Is it a conflict of interest?
Choosing the right technology consultant is a critical business decision. There is a real difference between an independent technology consultant and a vendor/consulting firm.
The technology-services profession seems to be constantly reinventing itself. Not too long ago, the educational-technology business barely existed: Those selling technology to education institutions generally were selling hardware or software. Profits were generated through markups on these hard goods, and any services that were provided generally were delivered by the manufacturers or their authorized dealers. Prices were high, the products were complex, the market was difficult, and schools typically were on the lagging edge of technology.
In today's marketplace, some technology vendors have sought to expand their services. But while consultants sell time, advice and act as part of management to education institutions, vendors sell products, hardware, software and installation services. The primary goal for a consultant is client success; for the vendor it often is bottom-line profit. Therefore, how can vendors serve an education client as consultants if they also want to sell products?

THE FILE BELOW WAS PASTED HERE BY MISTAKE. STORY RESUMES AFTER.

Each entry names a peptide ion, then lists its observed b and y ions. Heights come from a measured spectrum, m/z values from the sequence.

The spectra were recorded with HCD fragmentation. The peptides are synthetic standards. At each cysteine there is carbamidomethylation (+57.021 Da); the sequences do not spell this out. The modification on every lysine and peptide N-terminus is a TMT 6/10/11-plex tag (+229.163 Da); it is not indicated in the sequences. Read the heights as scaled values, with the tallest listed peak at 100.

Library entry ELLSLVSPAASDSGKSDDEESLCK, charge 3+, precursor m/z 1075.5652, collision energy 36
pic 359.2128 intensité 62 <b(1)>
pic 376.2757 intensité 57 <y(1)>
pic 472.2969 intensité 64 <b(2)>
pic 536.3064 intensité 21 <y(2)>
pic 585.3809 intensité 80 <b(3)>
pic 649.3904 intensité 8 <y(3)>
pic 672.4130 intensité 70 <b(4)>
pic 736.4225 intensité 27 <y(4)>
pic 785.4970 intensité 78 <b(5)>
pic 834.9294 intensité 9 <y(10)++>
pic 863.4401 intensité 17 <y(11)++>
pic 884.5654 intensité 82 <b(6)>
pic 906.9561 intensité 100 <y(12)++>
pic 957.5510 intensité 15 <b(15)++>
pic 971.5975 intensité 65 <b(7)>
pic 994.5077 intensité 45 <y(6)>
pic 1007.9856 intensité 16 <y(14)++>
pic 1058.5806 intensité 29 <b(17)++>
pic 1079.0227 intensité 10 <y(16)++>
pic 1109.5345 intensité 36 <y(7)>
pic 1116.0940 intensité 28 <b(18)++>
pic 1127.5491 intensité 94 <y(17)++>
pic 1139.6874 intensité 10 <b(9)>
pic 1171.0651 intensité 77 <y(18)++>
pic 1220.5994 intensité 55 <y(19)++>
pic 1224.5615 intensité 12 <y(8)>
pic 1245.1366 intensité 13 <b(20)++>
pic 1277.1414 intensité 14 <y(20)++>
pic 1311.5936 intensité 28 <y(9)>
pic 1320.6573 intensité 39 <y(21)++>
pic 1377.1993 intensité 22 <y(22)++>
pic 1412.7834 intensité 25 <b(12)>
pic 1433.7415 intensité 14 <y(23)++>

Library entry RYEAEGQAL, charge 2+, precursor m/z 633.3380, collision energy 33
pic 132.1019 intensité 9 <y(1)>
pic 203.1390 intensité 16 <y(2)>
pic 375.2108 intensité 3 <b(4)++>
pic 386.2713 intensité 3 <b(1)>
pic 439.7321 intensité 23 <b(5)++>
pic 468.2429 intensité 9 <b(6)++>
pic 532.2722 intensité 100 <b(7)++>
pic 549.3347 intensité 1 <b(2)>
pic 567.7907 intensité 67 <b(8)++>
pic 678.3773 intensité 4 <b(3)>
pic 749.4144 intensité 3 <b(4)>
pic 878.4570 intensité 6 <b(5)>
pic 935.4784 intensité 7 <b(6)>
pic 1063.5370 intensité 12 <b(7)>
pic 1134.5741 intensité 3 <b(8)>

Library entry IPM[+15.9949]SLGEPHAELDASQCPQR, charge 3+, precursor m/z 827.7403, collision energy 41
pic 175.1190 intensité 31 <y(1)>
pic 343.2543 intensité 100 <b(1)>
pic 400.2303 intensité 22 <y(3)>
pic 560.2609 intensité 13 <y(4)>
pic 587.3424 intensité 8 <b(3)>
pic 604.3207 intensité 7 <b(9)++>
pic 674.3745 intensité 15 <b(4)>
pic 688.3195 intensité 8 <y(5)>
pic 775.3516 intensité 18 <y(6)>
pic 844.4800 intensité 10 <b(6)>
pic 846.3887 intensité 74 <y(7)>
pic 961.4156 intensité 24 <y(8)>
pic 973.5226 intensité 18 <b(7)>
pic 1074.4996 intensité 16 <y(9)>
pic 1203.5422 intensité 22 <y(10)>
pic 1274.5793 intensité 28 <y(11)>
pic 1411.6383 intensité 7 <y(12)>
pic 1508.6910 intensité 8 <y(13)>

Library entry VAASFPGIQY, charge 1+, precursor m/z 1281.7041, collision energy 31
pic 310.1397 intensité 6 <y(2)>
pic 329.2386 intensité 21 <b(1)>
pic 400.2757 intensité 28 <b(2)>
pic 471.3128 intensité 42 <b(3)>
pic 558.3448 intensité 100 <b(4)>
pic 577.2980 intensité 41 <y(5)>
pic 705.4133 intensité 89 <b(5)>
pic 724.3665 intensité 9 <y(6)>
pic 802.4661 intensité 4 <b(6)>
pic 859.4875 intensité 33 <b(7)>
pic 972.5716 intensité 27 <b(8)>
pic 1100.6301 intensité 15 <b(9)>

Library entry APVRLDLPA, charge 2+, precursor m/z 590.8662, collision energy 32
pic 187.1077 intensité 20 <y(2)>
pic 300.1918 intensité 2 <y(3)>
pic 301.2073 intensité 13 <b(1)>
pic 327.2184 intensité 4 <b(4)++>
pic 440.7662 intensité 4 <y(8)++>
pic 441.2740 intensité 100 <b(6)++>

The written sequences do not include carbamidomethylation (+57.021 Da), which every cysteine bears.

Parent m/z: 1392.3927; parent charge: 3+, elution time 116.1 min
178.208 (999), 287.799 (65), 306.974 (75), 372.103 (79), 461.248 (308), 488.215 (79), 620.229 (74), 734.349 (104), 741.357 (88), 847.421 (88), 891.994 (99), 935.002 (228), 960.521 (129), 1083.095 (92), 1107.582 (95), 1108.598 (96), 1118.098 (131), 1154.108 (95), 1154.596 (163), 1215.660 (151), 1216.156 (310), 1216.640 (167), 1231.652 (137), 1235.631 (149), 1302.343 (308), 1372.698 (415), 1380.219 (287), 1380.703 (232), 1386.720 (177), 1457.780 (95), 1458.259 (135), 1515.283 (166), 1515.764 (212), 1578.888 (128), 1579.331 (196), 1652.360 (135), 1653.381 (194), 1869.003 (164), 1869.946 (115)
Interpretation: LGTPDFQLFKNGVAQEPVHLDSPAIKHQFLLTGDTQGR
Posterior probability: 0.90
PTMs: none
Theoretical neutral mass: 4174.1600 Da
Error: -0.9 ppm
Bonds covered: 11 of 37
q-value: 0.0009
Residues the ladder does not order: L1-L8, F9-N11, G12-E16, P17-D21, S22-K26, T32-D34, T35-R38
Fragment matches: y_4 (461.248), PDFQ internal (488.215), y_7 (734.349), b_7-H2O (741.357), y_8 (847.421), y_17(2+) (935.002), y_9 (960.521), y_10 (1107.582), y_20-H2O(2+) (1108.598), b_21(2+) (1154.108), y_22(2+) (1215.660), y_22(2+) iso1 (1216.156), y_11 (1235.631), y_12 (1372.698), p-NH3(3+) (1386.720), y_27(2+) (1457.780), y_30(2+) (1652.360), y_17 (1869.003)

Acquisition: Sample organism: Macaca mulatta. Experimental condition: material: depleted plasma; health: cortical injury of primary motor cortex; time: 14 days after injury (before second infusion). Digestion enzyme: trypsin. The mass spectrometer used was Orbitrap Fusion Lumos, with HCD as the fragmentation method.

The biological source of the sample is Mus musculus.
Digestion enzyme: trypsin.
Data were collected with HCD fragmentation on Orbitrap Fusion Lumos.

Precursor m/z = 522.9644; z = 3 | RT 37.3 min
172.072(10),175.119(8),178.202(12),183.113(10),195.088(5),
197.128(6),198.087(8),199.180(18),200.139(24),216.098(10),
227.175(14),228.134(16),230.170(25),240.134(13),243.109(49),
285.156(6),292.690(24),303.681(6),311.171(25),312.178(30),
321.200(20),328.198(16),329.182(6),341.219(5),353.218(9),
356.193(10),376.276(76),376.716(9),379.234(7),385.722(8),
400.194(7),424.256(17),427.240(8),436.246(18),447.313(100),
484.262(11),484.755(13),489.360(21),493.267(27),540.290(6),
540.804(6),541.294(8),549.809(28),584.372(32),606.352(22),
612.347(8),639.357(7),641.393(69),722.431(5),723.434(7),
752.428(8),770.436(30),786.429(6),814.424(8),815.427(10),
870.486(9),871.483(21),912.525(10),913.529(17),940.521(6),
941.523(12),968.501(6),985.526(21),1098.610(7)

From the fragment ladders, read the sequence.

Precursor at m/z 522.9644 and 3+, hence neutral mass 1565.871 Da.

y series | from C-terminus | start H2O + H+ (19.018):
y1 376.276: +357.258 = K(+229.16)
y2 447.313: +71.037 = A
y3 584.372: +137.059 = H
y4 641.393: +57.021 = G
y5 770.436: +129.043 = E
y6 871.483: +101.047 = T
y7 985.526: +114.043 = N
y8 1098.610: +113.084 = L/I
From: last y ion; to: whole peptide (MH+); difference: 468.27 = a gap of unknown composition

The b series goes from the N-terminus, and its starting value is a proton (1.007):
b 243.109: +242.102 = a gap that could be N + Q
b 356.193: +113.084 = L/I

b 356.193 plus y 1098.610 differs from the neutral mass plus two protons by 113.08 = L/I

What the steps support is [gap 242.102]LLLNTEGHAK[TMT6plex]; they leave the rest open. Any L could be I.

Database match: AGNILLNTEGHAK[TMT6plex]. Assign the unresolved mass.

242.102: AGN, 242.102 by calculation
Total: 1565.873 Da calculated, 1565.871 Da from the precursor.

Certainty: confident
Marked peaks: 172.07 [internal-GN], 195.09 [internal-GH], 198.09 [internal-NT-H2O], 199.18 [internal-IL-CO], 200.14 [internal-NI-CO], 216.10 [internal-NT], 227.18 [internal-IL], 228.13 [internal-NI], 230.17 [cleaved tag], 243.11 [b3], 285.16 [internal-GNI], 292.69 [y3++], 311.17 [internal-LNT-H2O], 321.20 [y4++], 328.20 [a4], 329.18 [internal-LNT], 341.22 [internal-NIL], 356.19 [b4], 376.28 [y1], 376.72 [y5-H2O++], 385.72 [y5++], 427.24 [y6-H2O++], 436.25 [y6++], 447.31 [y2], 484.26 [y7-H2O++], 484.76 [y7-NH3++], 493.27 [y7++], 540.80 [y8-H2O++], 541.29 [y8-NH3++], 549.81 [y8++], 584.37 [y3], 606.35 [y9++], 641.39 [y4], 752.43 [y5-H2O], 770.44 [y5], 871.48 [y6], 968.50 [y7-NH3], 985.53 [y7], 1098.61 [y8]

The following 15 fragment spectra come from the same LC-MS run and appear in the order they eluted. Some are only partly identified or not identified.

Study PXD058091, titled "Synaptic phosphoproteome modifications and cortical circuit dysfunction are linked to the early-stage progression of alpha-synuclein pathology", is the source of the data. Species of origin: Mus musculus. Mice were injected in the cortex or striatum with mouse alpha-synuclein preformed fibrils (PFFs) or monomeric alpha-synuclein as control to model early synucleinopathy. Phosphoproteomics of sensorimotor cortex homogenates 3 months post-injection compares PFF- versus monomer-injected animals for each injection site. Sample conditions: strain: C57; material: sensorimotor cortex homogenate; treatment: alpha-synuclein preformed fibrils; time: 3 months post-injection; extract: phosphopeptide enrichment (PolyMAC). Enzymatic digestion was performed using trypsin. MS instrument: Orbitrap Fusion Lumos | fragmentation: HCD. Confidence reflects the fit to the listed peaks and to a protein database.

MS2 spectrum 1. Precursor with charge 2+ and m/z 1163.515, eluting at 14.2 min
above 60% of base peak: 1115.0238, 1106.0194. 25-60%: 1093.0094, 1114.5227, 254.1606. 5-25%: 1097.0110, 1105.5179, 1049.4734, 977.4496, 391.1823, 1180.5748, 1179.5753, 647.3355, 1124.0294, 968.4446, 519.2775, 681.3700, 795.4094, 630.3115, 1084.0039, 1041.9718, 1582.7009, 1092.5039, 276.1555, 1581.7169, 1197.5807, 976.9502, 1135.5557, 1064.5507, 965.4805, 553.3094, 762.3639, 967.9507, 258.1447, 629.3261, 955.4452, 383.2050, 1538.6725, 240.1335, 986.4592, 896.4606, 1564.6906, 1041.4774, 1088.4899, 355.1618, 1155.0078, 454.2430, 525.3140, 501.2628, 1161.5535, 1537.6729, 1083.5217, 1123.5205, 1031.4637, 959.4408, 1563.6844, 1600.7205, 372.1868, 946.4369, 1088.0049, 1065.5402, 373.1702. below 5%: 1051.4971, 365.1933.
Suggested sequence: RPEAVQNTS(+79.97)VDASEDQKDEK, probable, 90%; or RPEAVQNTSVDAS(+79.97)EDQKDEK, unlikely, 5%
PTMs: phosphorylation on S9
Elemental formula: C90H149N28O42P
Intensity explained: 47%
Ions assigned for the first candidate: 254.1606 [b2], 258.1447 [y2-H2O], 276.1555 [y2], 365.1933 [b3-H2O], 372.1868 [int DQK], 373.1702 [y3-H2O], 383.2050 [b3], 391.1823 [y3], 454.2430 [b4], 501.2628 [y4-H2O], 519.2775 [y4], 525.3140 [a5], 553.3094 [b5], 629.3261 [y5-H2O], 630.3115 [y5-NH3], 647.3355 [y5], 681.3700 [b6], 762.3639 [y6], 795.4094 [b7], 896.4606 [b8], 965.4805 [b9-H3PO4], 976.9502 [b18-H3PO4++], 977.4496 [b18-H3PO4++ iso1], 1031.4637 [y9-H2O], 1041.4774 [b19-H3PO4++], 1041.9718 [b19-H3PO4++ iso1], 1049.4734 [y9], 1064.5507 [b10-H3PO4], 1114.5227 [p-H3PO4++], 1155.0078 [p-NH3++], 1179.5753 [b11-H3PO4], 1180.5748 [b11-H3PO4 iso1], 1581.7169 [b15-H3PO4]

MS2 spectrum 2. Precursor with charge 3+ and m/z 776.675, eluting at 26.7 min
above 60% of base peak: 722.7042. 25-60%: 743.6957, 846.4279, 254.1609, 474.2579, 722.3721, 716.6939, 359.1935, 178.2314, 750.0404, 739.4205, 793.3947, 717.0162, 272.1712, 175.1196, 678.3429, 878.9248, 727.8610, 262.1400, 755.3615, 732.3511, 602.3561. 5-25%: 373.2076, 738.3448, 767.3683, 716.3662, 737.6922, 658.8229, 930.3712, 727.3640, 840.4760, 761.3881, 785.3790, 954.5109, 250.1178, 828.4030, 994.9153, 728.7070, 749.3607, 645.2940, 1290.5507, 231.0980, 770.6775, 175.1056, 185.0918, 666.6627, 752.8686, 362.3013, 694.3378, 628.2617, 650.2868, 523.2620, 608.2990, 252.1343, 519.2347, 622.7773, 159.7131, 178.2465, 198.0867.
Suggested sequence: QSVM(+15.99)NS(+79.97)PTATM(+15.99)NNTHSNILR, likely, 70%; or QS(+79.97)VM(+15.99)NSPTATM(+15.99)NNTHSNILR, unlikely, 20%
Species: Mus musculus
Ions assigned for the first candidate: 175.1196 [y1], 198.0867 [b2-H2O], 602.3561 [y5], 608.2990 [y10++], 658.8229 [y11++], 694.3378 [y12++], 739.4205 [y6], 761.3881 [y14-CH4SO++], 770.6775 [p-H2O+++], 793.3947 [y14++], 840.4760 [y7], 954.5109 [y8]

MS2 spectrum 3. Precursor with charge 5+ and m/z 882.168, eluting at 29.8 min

Consider why technology consultants exist in the first place. They are essentially a substitute or outside support for an in-house IT department. Now, imagine if an education institution hires a vendor that also does IT consulting. The vendor may recommend that a school buy hardware and software that the vendor sells, and then may be allowed to submit a bid to the school. That is an obvious conflict of interest.
But many vendor/consultant IT service providers — the ones considered to be vendors rather than consultants — are going even further in that direction. They are both recommending and selling nearly every bit of technology that an education institution needs. And to further cement the relationship, they are bundling these goods and services together in long-term service contracts.
Many people think it is wrong for a vendor/consultant to become the “trusted adviser” to a school, and then use that trust to sell a whole slew of goods and services that have been designed to generate profits. No one is suggesting that any particular vendor/consultant firm has evil intentions or that clients are receiving substandard services. But because of the conflict of interest, some worry that it may be difficult for institutions to find consultants that provide objective opinions.
Many factors go into a search for the right technology consultant. A consultant who is vendor- and manufacturer-neutral is likely to play a more integral role in achieving a school's long-term goals. That is why it is essential to treat the research and selection process for a consultant in the same manner as hiring a full-time employee.